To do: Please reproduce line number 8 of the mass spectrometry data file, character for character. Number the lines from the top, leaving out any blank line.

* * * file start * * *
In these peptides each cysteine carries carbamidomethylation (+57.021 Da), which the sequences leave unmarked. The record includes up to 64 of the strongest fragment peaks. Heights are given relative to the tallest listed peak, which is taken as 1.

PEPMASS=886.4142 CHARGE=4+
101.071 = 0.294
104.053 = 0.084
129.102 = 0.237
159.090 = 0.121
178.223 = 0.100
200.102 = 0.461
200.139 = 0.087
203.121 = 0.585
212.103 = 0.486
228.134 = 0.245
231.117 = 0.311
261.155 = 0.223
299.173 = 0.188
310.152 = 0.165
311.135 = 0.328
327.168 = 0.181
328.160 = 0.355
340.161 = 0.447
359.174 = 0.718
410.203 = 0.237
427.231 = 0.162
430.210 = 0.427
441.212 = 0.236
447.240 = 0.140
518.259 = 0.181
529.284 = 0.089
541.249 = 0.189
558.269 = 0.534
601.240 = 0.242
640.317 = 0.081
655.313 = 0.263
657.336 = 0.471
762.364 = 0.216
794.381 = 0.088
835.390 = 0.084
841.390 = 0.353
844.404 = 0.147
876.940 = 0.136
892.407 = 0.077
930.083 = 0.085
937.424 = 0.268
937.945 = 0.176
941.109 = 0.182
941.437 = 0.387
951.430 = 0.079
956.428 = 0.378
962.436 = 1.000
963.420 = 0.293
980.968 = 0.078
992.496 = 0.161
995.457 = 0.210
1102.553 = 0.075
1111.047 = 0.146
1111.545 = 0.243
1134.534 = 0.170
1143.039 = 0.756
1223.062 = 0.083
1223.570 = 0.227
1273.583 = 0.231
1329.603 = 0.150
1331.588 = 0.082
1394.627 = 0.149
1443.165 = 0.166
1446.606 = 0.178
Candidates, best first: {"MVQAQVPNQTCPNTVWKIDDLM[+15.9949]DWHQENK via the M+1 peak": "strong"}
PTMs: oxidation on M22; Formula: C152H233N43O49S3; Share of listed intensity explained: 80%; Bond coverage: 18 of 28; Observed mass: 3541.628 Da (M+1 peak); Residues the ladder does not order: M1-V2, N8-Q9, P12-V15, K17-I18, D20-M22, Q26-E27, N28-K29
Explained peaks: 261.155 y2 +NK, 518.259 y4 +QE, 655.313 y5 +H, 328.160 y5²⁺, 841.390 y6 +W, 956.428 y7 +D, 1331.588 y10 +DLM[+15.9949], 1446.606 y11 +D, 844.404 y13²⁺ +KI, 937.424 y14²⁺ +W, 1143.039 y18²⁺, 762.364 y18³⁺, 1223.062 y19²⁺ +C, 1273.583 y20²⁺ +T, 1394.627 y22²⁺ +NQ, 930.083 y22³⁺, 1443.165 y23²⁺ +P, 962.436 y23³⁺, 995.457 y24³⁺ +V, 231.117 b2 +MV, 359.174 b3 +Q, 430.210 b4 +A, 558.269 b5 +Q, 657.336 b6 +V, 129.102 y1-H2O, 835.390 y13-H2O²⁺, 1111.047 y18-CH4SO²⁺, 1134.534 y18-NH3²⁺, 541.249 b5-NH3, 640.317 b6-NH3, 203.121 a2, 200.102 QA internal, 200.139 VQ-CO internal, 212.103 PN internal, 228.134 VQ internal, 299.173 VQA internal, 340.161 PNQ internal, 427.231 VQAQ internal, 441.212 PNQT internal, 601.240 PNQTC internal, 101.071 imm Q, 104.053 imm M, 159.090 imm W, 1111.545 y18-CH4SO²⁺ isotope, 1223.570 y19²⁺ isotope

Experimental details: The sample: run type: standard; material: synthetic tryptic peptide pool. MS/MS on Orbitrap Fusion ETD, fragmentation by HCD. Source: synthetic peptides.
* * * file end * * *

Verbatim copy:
200.102 = 0.461